Medicine & Research

RX Update - Multiple Sclerosis and Pain

By Ellen Whipple, Pharm.D.
Historically speaking, pain was not always thought to be a symptom of multiple sclerosis. Over time, clinicians have come to realize that it is not only an MS symptom, but also in some cases, a key symptom. Data suggests that 25-60 percent of people with MS experience pain, and that, as a symptom, pain is frequently underdiagnosed and undertreated. One survey found that 38 percent of patients who reported MS-related pain actually received treatment for their symptoms, and only 39 percent of patients said that their pain was adequately controlled.
Certain factors, such as age at onset, length of time with MS, or degree of disability, do not distinguish between those with pain, and those without. Because pain can affect activities of daily living, such as work, recreation, mood, and enjoyment of life, it is important that patients who experience pain report it to their physicians.
Why does pain occur in MS?
MS-related pain varies from patient to patient. “Chronic and achy” pain is commonly the result of fatigued muscles, especially when they are compensating for muscles that have been weakened from the MS disease process. “Electrical and stabbing” pain occurs from faulty nerve signals emanating from the nerves due to MS lesions in the brain and spinal cord.
What are the Common Types of Pain? And How Do Their Treatments Vary?
Musculoskeletal pain occurs in approximately 20 percent of patients with MS. It is because of muscular weakness, spasticity, and imbalance. It is most often seen in the hips, legs, and arms, especially when muscles, tendons, and ligaments remain immobile for extended periods of time. Back pain may occur because of improper seating or incorrect posture while walking. Contractures associated with weakness and spasticity can be painful. Muscular spasms or cramps (called flexor spasms) can be severe and discomfiting. Leg spasms, for example, often occur during sleep.
The treatments of musculoskeletal pain vary depending on the cause. Nonsteroidal anti-inflammatory drugs and traditional pain medications can be used to treat musculo-skeletal pain. When the pain is related to spasticity, antispasmodic medications can also be useful. Sometimes assistive devices can help with musculoskeletal pain when the pain is because of improper seating or incorrect posture.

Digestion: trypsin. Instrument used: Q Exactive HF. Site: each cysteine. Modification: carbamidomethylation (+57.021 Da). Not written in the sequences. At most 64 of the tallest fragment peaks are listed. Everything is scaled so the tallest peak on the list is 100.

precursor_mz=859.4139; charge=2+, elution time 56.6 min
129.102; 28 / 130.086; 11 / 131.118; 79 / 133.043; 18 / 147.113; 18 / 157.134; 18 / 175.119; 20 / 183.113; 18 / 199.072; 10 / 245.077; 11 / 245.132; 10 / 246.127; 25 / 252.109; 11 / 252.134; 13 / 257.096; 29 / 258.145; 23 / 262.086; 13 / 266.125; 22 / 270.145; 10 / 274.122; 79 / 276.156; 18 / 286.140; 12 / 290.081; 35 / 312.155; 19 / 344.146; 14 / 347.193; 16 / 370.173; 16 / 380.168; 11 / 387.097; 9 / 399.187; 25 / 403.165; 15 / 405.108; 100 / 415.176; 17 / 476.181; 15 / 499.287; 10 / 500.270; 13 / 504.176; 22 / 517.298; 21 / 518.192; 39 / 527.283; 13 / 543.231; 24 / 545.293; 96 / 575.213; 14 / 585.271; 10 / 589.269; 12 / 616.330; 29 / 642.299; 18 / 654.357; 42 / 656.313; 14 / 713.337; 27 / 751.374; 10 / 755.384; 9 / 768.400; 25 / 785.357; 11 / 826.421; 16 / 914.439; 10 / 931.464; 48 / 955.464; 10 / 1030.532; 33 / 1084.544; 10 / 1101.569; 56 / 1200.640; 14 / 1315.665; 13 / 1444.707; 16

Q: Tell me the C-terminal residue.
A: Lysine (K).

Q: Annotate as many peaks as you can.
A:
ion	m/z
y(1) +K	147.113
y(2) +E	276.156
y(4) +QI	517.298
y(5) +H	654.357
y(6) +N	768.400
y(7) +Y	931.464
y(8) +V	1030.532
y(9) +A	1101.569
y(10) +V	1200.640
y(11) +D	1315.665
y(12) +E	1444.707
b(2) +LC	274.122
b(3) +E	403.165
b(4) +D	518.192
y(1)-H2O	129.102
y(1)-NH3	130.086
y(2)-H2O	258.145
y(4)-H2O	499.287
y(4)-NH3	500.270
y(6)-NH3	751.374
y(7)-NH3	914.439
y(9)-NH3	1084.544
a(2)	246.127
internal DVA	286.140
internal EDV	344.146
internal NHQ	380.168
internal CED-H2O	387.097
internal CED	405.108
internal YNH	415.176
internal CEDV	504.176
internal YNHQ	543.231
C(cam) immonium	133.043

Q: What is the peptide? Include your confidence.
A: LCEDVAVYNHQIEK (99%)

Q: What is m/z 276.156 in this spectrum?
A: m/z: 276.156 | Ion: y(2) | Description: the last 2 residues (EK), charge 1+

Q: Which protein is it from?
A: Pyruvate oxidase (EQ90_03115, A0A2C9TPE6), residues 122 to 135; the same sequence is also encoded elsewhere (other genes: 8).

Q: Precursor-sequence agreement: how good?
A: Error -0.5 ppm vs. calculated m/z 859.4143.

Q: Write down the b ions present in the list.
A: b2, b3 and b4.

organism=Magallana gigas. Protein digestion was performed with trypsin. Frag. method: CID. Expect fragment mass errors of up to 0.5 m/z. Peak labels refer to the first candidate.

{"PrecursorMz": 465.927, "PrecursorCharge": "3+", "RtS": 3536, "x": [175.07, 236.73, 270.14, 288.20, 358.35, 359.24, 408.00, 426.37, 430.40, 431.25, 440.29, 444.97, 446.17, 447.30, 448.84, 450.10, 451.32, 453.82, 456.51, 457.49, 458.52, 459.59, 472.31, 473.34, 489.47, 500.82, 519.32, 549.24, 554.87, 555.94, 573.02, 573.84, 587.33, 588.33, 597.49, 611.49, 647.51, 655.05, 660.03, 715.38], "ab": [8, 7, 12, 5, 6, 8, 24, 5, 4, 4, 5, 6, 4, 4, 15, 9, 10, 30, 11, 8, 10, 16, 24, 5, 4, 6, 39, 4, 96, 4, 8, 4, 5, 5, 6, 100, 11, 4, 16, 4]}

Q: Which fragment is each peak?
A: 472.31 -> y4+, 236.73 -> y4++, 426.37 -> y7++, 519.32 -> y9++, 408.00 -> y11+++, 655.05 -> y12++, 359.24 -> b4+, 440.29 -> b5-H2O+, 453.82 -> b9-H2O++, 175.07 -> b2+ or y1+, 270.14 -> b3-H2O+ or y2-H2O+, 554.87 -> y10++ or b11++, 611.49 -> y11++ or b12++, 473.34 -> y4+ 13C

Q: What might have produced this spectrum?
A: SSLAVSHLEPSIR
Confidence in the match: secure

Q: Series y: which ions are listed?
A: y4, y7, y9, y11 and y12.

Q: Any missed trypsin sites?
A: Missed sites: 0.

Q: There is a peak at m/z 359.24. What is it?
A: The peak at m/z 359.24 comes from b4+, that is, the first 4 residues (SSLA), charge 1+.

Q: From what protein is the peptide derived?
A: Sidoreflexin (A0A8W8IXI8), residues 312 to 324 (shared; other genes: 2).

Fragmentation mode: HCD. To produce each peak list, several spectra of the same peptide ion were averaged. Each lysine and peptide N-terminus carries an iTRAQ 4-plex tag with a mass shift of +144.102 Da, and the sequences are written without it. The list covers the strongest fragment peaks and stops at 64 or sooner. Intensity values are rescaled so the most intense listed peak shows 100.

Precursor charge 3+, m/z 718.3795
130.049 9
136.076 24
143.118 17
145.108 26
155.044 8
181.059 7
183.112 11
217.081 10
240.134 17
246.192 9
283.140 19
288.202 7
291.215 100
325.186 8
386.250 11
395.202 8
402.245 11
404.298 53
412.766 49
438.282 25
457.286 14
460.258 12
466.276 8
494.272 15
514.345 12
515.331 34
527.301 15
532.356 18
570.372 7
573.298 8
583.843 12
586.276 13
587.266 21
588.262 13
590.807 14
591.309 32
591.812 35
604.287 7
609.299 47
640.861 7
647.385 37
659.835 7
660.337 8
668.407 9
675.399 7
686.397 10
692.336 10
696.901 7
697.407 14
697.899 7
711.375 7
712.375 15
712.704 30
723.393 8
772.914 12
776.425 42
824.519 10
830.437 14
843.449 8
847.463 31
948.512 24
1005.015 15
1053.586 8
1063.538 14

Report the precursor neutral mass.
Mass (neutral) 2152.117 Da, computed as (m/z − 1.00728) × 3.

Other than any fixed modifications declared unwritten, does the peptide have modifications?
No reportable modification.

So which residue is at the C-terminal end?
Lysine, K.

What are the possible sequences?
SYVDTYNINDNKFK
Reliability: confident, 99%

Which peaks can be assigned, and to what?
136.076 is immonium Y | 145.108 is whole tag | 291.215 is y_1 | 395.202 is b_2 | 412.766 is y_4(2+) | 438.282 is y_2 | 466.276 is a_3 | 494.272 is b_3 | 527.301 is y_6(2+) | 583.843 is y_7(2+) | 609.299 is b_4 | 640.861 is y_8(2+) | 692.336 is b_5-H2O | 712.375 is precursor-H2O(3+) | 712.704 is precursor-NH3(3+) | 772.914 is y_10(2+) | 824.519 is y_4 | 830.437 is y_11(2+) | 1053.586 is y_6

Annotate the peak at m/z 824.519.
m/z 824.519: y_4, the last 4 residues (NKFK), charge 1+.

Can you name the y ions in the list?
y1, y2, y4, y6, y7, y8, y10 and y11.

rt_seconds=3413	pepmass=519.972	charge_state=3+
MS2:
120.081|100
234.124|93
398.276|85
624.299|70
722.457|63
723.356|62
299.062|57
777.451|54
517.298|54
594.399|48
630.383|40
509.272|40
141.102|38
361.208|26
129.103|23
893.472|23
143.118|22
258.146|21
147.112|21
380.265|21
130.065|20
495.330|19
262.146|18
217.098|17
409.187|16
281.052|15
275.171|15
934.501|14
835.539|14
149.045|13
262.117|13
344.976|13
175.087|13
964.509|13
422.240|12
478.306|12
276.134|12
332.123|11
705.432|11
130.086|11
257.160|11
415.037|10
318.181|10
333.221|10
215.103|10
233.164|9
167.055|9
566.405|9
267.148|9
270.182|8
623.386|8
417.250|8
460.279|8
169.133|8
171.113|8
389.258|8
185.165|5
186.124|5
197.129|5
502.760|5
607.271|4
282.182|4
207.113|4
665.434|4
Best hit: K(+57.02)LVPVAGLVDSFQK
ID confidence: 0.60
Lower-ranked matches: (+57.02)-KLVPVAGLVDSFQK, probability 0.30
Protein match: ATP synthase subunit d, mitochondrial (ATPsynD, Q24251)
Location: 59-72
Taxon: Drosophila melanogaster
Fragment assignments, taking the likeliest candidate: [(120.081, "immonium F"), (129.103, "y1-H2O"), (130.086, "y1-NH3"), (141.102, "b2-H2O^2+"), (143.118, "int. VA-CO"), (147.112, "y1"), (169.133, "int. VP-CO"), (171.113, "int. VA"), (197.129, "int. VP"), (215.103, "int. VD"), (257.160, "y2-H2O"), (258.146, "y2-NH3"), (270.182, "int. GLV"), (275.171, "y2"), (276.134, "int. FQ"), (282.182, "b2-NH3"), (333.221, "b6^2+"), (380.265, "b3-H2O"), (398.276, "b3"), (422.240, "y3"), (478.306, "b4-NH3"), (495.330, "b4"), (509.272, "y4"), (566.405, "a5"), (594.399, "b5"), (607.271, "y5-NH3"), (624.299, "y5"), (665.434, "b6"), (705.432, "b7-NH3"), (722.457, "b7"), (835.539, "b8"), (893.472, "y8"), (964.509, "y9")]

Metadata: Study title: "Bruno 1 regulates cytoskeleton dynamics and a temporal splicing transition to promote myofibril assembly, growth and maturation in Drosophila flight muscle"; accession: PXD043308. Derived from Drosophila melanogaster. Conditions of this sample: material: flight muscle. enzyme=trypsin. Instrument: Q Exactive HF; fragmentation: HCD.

Sensory or paroxysmal pain occurs in 5 to 10 percent of MS patients. This type of pain is the result of demyelinating lesions. Symptoms are characterized by brief, almost stereotypic, events occurring frequently and often triggered by movement or sensory stimuli. In many instances they are caused by the faulty transmission of nerve impulses at sites of previous disease activity. While paroxysomal pain is annoying, it does not represent an exacerbation.
Trigeminal neuralgia and Lhermitte’s sign are two of the most common types of paroxysmal pain syndromes. Trigeminal neuralgia affects the trigeminal nerve, which carries sensation from the face to the brain. Even mild stimulation of your face, such as brushing teeth or putting on makeup, can trigger a jolt of excruciating pain. Trigeminal neuralgia can progress and cause longer, more-frequent bouts of searing pain. Lhermitte’s sign is indicated by a stabbing, electric-shock-like sensation running from the back of the head and down the spine, which is brought on by bending the neck forward.
These paroxysmal attacks typically respond to low doses of anticonvulsant medications, such as carbamazepine and valproic acid, and usually remit after several weeks or months. Soft collars are often used in patients who experience Lhermitte’s sign.
Neuropathic pain is probably the most commonly reported pain syndrome among people with MS. It often is the result of nerve damage caused by MS lesions. The effect of nerve damage is a change in nerve function both at the site of the injury and areas around it. Approximately 50 percent of MS patients who report pain experience neuropathic pain. This type of pain is often described as a shooting or burning pain. While neuropathic pain can go away on its own, it is often chronic. In many cases neuropathic pain can be unrelenting and severe; in other instances, it comes and goes.
Neuropathic pain can be very difficult to treat. Anticonvulsants, antidepressants, antispasmodics, capsaicin cream, and cannabinoids are all viable treatment options. Patients often have to try different combinations of products to find the one that works best for them. Opioid pain medications do not
generally offer patients with neuropathic pain much relief. 
No two patients with MS show symptoms in the exact same way, and the same can be said for MS-related pain. There are different types of pain and different types of treatments. All patients with multiple sclerosis should discuss pain with their physicians at each visit. Patients should particularly make their physicians aware if pain changes or if new pain occurs.